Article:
If you can’t find it, it might as well not exist — that’s the takeaway for all organizations providing content or products to their users. It’s become a practical requirement to allow ways to search for and discover data records, or “documents,” amongst a large collection.
Thus, in this highly competitive world, applications must have search functionality so users can find what they are looking for as easily as possible, or they will assume you don’t have it and visit your competitors.
Implementing a great search feature deserves attention to detail. How lenient is the system to typos or voice misinterpretations? Can it provide context-sensitive guided/faceted navigation? Are matches highlighted for clear visibility? And ultimately, are the results relevant to the user’s query?
Beyond end-user keyword search, we also want to be able to perform analytics of our query and system logs so that we can make the right business decisions. Analytics encompasses security auditing and anomaly detection too. And hence, performing analytics on the data easily is another important aspect of building any software today.
What is Elasticsearch?
The Elasticsearch search engine provides powerful, scalable search and analytics capabilities for all types of data, including structured and unstructured text, numerics, vectors, and geospatial shapes and coordinates. It is used for full-text search, structured search, analytics, and many forms of data exploration. The code itself lives within an open-source project and the company behind it provides a fully supported commercial offering for on-premise deployment or SaaS hosting.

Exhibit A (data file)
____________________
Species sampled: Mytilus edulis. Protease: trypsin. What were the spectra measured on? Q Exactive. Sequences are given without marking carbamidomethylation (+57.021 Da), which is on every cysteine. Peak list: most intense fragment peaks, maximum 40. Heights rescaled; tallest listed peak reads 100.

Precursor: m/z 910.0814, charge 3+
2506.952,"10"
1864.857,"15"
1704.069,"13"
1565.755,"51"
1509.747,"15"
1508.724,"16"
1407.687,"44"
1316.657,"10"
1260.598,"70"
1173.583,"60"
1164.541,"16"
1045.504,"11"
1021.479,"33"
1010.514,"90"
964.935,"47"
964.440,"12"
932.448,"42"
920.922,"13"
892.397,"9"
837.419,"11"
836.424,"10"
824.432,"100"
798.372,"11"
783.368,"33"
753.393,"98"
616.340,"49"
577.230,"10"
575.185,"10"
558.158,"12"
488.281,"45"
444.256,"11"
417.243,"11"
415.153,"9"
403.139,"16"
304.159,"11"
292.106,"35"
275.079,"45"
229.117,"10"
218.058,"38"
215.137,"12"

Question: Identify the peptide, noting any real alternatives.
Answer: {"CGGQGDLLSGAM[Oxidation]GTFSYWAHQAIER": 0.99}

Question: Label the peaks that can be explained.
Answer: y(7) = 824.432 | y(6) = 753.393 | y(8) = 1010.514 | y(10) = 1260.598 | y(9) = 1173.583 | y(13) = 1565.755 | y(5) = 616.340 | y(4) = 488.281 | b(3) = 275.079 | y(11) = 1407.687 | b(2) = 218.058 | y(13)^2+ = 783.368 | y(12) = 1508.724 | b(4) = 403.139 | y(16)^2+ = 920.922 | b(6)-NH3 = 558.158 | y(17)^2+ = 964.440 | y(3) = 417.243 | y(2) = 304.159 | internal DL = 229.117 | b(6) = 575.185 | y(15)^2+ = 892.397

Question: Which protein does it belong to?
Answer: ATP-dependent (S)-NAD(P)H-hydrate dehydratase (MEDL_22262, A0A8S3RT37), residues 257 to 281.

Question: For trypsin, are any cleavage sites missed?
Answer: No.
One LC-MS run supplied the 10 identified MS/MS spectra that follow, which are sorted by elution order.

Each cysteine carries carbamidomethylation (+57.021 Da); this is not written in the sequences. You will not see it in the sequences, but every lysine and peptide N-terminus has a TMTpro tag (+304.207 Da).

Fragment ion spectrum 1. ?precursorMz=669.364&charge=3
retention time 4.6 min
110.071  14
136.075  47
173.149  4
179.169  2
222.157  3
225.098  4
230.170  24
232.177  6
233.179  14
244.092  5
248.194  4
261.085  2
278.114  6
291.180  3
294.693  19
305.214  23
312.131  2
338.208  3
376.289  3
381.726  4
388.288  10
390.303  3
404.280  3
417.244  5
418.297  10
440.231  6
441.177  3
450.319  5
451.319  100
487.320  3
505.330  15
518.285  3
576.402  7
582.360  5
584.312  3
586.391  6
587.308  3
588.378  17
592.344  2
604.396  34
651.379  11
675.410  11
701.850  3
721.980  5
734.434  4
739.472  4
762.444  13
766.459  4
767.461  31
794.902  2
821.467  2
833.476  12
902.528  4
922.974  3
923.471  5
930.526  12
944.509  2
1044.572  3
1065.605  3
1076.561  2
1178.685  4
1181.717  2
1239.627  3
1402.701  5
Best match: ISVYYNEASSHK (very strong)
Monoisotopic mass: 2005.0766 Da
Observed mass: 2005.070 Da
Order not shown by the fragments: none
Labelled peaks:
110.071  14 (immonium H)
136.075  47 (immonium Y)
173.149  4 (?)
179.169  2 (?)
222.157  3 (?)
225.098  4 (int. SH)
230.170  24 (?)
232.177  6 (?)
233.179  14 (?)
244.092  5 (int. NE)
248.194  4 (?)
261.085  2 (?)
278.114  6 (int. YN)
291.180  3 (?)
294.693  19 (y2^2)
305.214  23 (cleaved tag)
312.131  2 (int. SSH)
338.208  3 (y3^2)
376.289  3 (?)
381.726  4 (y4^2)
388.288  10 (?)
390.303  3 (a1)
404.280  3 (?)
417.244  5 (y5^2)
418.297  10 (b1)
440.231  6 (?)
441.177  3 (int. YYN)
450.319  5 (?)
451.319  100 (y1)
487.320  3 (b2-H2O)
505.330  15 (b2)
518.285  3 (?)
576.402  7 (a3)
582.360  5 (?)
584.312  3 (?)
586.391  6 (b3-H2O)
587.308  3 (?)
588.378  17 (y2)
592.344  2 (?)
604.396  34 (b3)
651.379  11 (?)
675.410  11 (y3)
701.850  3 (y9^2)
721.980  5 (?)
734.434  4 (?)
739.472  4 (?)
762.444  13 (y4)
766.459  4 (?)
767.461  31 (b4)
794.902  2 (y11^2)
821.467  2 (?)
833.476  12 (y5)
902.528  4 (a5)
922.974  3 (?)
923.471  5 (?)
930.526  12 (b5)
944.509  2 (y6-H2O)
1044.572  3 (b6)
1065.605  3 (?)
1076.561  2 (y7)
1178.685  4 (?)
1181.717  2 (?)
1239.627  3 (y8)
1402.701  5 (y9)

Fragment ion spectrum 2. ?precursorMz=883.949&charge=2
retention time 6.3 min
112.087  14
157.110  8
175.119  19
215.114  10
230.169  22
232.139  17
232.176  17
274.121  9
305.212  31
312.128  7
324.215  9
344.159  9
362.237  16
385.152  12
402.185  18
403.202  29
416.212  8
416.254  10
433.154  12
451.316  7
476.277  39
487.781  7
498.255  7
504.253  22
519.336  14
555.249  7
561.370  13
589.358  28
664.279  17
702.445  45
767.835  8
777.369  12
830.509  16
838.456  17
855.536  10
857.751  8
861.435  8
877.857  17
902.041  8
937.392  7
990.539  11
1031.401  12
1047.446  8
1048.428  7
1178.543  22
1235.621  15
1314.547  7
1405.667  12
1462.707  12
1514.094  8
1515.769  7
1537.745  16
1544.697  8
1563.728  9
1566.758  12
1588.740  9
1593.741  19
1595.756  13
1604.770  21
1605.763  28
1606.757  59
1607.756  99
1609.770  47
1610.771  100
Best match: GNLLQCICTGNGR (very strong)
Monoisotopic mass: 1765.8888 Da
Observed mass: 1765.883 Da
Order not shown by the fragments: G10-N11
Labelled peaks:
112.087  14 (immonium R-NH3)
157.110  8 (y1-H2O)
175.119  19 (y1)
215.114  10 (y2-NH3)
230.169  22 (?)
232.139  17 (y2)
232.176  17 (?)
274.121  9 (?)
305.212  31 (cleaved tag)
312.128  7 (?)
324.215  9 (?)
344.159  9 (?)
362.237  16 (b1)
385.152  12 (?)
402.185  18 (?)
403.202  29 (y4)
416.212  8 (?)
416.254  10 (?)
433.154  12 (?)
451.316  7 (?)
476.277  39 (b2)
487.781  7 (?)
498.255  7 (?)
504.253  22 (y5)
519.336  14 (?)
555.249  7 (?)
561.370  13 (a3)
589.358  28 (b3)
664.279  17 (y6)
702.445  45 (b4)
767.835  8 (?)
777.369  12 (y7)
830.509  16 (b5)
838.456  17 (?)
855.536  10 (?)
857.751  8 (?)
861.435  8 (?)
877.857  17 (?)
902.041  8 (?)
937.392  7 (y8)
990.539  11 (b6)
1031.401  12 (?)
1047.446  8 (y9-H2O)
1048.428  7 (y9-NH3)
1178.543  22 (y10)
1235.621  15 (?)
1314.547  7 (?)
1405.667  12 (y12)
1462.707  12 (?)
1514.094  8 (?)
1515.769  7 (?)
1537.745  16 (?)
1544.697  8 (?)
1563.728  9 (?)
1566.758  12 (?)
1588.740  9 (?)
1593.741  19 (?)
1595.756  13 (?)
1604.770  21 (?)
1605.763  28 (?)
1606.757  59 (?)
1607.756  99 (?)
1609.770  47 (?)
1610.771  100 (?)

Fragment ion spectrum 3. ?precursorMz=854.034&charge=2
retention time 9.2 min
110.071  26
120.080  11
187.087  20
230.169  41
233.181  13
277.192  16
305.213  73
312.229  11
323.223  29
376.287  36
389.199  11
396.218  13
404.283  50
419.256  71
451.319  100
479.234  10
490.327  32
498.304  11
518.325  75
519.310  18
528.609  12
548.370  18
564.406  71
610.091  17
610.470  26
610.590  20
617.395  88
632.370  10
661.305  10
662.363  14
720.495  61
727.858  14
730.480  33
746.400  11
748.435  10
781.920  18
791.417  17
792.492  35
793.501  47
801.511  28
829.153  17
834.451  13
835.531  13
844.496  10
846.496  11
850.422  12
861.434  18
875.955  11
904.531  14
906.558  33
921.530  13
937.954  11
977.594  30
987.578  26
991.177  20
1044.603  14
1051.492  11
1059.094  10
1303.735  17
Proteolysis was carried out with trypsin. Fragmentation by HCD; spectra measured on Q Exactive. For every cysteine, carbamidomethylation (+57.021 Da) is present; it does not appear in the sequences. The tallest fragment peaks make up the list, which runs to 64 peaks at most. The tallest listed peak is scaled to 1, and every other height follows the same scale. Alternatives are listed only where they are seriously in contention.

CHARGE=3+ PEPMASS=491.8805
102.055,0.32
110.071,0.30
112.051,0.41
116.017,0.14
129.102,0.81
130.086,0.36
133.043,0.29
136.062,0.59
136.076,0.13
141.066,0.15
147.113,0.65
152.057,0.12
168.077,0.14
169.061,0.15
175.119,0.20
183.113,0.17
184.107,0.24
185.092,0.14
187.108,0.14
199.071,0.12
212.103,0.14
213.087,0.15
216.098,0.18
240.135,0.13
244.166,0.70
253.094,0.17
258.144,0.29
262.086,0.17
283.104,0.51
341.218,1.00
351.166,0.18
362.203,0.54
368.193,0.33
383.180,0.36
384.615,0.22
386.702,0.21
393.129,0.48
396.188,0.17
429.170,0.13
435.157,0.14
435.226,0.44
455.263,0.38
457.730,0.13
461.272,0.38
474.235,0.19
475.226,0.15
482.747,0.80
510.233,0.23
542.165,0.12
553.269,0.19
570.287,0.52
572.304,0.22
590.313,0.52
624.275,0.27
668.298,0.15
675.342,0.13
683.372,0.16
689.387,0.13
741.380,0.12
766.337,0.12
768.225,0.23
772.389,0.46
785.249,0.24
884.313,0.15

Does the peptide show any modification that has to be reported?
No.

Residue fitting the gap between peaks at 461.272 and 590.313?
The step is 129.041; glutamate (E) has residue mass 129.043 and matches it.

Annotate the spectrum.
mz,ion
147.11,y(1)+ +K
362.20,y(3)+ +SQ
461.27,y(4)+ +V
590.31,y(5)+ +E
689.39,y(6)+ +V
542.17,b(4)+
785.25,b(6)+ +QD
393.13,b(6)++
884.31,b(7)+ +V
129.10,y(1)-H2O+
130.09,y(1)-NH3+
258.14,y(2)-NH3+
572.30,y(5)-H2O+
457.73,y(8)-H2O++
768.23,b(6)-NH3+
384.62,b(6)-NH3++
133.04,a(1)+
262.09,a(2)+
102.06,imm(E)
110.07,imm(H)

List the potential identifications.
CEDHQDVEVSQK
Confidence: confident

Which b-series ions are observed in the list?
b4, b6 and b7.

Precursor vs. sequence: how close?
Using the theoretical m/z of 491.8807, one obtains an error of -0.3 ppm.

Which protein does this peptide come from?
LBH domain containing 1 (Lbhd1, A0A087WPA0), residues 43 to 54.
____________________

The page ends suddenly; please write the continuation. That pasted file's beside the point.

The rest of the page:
Built upon the well-known Apache Lucene search engine library, Elasticsearch is able to quickly provide search results over large volumes of data. Lucene indexes content into, primarily, an inverted-index structure, which facilitates quickly matching queries to content. An inverted index is built by tokenizing text into terms (which are usually single words) and building a lexicographically ordered data structure, as in the diagram below.